But it surprised us how much effort, how much time, how difficult it was to get that whole thing working. So we're dealing with some issues that are very, very difficult, but not insurmountable. And it's been three years now, and now's really the time to get this right. And that's sort of our thinking. It's time to get the whole system right.


Q: Why is it that the banks are not finding the incentive to put the resources in, to get this done, and to maximize their yield through the modifications rather than going through foreclosures?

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Miller: That raises sort of a fundamental question, and that is, is the system fundamentally flawed, that it's not going to work the way I just described? ... It was a system set up where [mortgage servicers] essentially would be collectors. People would send their mortgage payment in. They would send it on to the investors. It was never envisioned, this kind of crisis.

So part of the problem is how they're compensated. ... They're compensated basically on the volume of loans they service, and that made sense when it was mainly just a collecting business. It makes less sense today. In part, are they compensated enough to fully resource up? Are they compensated too much on fees, so that the fees are added and emphasized, which are counterproductive to the modification process?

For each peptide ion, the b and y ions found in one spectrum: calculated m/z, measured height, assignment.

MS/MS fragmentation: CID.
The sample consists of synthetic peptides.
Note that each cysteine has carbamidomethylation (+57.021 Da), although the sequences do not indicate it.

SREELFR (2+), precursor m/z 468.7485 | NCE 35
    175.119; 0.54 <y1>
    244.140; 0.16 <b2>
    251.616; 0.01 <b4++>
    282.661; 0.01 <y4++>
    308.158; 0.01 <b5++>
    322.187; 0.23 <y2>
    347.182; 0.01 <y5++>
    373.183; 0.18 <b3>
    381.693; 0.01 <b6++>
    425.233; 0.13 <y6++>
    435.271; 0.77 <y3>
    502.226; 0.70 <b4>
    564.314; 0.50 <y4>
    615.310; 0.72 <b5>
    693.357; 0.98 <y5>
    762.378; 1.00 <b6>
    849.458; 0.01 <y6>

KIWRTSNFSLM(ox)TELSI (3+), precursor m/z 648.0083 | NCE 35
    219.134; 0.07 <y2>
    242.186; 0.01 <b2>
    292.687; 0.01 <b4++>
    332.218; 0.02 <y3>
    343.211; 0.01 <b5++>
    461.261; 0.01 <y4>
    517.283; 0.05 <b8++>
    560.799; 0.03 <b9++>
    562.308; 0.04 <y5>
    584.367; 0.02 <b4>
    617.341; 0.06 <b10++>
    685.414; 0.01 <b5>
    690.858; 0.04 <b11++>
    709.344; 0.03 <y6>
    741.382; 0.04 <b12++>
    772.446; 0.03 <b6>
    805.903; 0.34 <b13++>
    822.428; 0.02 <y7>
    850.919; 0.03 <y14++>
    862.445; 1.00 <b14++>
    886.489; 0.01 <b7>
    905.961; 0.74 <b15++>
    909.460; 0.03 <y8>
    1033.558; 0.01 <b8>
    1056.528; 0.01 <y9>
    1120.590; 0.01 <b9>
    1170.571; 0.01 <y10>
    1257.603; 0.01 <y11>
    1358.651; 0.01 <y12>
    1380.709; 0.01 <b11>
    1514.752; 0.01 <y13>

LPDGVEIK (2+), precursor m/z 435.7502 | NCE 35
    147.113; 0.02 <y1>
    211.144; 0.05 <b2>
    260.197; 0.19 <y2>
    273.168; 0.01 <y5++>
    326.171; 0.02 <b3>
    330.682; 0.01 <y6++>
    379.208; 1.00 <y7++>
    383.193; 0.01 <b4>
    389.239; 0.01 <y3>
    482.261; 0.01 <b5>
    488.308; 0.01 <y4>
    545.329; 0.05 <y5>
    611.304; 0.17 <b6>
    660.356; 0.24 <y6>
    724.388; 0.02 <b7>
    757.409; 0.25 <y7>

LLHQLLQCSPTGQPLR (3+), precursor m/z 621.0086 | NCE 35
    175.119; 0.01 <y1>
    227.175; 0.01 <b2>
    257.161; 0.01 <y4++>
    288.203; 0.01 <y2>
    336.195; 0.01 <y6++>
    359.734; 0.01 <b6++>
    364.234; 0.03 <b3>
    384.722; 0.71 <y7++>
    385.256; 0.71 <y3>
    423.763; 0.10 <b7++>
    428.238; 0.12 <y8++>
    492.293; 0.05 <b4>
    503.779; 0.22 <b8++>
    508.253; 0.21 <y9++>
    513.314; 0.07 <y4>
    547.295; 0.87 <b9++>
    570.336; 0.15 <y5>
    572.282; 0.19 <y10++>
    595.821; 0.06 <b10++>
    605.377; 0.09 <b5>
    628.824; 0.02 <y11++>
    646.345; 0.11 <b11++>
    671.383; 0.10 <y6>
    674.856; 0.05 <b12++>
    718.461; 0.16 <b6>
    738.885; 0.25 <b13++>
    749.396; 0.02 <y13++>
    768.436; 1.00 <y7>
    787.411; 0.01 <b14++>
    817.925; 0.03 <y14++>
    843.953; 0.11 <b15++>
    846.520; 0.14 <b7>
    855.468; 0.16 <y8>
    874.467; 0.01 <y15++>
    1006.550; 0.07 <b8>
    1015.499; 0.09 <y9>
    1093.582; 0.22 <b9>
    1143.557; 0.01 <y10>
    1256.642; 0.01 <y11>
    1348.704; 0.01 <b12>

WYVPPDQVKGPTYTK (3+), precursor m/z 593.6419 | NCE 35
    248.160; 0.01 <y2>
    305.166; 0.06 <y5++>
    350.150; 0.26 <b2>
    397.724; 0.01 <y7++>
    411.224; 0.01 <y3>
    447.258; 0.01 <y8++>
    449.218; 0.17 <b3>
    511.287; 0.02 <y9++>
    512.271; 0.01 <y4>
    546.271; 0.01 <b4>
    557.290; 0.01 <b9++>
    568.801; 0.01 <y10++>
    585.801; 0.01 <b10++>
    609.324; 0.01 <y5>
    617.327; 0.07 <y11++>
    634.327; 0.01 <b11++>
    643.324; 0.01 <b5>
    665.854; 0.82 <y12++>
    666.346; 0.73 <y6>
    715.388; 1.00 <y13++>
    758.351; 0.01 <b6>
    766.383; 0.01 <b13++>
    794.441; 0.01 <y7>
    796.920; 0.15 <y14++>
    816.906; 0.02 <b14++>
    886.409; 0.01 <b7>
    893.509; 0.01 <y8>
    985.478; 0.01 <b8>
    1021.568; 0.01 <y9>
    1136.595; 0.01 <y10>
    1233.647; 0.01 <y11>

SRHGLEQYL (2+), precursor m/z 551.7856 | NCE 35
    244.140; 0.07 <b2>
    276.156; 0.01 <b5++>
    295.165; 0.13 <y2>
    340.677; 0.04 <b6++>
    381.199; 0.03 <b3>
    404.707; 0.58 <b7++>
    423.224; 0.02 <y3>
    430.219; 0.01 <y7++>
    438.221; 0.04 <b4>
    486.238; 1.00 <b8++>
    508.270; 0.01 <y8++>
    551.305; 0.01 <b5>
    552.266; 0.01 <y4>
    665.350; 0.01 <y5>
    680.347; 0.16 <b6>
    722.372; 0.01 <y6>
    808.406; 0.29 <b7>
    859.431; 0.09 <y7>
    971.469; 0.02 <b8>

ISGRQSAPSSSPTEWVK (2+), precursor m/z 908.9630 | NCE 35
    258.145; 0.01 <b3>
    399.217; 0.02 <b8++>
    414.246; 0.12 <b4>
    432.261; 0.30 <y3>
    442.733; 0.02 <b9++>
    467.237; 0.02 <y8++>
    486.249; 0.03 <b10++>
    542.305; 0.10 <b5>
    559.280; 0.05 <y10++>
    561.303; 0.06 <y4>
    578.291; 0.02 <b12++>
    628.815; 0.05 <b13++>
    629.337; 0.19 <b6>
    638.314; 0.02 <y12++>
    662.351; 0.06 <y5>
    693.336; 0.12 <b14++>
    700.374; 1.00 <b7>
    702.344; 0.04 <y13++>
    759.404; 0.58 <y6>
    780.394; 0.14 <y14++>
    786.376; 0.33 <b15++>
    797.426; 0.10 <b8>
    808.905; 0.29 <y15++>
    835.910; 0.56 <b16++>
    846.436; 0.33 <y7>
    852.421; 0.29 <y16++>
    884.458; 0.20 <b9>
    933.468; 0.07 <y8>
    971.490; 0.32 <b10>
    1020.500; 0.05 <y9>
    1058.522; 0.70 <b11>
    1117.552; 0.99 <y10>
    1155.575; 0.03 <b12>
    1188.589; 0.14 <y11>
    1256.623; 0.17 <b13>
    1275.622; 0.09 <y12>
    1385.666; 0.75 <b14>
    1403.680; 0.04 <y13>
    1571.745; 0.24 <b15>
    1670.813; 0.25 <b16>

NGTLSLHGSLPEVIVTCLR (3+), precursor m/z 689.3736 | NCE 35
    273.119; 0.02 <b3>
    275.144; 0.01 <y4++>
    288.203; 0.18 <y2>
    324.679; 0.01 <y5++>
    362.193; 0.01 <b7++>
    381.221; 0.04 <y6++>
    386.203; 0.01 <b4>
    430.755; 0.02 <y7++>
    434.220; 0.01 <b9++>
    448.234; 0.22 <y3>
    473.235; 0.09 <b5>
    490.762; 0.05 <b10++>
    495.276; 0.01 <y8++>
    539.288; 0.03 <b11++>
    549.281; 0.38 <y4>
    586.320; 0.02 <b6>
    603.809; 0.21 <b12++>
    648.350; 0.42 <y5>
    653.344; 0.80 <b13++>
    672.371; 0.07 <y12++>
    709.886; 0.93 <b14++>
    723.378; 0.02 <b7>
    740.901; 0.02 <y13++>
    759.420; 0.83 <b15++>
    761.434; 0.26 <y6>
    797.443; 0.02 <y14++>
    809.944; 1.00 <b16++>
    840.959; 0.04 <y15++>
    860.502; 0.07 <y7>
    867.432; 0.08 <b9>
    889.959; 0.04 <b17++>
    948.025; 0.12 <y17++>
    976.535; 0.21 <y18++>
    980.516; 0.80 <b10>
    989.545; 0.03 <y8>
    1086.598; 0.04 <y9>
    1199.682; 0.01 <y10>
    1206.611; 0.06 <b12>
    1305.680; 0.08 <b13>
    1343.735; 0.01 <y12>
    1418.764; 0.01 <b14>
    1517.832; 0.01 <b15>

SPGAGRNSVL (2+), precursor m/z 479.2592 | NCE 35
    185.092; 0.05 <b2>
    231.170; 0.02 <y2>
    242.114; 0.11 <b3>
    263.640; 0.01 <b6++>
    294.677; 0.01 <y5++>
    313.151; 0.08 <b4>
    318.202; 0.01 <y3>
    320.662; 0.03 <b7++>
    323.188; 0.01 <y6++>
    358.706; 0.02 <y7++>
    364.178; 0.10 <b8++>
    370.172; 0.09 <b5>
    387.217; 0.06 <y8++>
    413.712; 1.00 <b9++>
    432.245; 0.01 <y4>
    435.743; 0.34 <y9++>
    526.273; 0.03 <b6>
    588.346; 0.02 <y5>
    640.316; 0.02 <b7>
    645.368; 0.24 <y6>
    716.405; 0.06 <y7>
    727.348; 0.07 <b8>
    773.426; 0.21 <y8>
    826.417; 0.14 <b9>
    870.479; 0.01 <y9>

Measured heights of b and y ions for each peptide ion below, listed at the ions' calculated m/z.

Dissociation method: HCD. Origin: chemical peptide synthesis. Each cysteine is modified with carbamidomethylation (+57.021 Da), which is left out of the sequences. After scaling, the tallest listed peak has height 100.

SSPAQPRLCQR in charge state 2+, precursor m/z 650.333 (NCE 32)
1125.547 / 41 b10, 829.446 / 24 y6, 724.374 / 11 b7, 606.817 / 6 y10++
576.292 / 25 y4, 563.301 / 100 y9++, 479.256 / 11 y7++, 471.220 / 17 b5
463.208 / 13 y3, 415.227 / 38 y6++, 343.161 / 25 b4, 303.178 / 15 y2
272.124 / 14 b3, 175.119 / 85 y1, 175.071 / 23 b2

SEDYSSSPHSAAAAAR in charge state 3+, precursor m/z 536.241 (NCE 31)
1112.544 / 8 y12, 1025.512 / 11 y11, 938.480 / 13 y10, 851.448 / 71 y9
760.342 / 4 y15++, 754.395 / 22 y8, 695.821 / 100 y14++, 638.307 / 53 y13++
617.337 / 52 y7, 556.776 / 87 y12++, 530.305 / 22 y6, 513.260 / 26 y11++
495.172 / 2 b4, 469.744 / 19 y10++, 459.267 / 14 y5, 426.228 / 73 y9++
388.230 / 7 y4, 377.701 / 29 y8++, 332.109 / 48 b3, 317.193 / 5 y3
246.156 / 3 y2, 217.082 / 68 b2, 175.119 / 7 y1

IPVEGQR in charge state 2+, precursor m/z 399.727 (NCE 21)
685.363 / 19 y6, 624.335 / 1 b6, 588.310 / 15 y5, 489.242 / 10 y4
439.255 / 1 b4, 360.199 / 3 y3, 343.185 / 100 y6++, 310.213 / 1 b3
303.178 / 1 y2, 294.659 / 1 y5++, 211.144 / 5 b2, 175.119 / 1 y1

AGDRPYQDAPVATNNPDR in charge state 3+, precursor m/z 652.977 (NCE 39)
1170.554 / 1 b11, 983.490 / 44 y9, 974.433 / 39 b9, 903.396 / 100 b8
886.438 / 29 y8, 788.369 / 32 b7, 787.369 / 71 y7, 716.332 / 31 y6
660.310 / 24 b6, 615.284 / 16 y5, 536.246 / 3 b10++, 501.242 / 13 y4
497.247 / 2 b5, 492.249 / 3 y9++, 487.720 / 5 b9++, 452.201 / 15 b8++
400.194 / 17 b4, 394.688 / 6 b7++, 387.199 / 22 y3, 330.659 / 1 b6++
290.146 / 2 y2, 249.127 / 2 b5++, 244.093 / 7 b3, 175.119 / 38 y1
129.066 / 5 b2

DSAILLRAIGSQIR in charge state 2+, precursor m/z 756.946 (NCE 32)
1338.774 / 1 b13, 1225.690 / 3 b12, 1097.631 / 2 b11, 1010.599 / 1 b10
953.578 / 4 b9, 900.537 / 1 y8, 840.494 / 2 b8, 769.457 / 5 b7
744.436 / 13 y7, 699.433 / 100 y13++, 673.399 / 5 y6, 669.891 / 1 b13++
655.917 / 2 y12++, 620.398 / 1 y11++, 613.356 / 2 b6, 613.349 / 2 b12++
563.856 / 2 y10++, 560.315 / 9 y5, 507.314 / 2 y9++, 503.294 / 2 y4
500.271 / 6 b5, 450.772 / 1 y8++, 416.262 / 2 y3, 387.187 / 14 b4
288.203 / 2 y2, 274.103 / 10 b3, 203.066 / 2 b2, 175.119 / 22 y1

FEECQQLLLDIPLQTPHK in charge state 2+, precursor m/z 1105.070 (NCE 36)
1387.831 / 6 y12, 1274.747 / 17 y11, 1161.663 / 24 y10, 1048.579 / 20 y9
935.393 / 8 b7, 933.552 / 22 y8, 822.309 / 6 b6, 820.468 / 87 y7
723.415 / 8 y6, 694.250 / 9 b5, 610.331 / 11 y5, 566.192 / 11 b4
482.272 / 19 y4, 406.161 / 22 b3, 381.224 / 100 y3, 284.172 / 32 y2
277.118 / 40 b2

The other fundamental problem is the same banks own a lot of the second mortgages, the second liens. When they're acting as a servicer, there's an interest in modifying the loan for the investor, so that the person can pay and the investor can get more than in foreclosure. But there's a strong incentive then to wipe out the second lien. Well, they own the second lien, so how does that all work out?